Theology, Ethics, and Culture (TEC)
Theology, Ethics, and Culture (TEC) at the University of Virginia includes studies of the theological, philosophical, ethical, and cultural traditions that continue to inform religious thought and practice. The area is committed to understanding religious reflection and expression historically, critically, and constructively.
Faculty in Religious Studies enjoy a variety of interests that contribute to three Focus Areas in TEC: Religious, Theological, and Philosophical Studies; Religious Ethics; and Religion and Culture. In course work, comprehensive examinations, and dissertation research, students concentrate in one of these fields, while exploring other fields in TEC and throughout the Department and University. Each field of concentration within TEC periodically describes general topics that suggest the foci of TEC courses and comprehensive exams. (These general topics are always subject to revision by the faculty.)
I. Coursework Requirement
Note: The following reflects the policies of the 2016–2017 Graduate Record. Specific requirements may differ for students who entered in other years.
Students must acquire 72 credits, at least 45 through satisfactorily completed graded course work at the 5000 level or higher (15 courses) and up to 27 other credits (often non-topical research). This coursework is normally completed in five semesters.
Students entering with an appropriate master’s degree may be granted advanced standing, for which they should apply in their first semester at UVA. If granted, this reduces the graded coursework requirement to 30 hours, or ten standard classes, which ideally will be completed in three semesters. Finishing coursework in three semesters requires one semester of four standard graded courses.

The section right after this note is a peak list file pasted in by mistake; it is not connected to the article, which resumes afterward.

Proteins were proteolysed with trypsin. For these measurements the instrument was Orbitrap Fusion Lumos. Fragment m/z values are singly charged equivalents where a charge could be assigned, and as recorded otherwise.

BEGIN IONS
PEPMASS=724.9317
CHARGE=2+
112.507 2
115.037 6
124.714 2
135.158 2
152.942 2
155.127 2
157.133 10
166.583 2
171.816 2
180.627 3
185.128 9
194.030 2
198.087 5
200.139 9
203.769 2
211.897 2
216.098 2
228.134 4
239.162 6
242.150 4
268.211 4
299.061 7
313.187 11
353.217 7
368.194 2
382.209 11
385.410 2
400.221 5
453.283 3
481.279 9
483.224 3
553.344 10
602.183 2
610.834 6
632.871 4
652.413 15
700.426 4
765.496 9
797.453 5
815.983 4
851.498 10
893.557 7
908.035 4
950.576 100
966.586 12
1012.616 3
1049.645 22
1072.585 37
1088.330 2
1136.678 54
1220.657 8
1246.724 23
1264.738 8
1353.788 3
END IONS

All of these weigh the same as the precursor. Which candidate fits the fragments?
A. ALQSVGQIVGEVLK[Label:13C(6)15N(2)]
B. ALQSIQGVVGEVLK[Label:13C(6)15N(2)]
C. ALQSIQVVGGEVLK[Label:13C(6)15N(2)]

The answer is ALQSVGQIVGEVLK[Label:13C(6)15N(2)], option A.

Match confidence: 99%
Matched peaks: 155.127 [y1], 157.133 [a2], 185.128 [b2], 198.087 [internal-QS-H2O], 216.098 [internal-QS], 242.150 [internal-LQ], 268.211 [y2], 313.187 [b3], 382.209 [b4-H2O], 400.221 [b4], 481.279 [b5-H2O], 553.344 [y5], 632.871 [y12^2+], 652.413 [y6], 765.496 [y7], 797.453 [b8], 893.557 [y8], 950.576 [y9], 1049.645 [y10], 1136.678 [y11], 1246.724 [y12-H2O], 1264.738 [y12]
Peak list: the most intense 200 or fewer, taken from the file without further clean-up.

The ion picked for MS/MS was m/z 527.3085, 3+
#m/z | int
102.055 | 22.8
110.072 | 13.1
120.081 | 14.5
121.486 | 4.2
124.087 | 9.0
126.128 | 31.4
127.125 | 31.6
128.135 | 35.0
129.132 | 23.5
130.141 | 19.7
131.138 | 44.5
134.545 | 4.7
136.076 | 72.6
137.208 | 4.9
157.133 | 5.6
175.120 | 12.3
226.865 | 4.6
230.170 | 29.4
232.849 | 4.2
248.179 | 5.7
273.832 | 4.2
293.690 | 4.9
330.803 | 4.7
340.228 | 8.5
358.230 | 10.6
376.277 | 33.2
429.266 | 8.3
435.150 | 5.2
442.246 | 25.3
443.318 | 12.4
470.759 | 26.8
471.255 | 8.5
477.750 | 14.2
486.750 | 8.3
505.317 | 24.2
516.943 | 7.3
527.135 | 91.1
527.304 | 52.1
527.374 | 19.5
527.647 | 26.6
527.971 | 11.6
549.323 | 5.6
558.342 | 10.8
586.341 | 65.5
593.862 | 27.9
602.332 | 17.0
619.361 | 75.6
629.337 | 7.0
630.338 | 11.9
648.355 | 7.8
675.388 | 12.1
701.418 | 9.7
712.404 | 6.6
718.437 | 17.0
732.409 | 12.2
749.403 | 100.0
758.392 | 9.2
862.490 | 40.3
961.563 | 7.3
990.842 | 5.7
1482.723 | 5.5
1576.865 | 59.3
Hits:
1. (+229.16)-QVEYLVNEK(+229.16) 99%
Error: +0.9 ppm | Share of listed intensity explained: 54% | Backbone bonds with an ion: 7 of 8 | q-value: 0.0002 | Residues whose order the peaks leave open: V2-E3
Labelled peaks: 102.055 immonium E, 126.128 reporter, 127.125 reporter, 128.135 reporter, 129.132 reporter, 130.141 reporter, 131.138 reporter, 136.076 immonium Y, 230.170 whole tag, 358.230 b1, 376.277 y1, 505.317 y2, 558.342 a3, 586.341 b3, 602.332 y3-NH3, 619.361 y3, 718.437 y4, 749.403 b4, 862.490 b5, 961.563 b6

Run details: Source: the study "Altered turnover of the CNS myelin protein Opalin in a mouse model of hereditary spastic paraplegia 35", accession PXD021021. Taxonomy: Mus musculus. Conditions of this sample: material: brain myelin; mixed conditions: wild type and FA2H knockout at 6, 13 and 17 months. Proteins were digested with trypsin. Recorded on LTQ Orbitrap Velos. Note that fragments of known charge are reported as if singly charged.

II. Focus Areas
Religious, Theological, and Philosophical Studies seeks, on one hand, to train students to understand and contribute to the interplay of philosophical thought and religious expression; and, on the other hand, to train students to understand and contribute to the theological and philosophical analysis, interpretation, and constructive understanding of problems raised by the cross-cultural and interdisciplinary study of religion. Courses and comprehensive examinations are offered in the following general topics:
1. Ancient to Medieval
2. Medieval Through Modern
3. Modern Through Contemporary
4. Topics and Thinkers
Religious Ethics comprises the study of ethical theory, issues, and methods both within and independent of religious traditions and systems of thought. Courses and comprehensive examinations are offered in:
1. Christian, Jewish, and Islamic ethics (historical and contemporary)
2. Applied Ethics (e.g., biomedical or political)
3. Philosophical Ethics
Religion and Culture encourages students to explore interrelationships between cultural creation (including the arts and forms of interpretation and criticism) and religious life, practice, and thought. Emphases are on narrative literature, poetry, drama (as well as other arts on occasion) and on the interpretation of religion as an aspect of culture. Courses and comprehensive exams are currently offered in:
1. Cultural History and Theology of Culture
2. Literature, Criticism, Philosophical and Theological Aesthetics
3. Interpretation Theory
4. Religion and the Social Sciences
5. Religion and Material Culture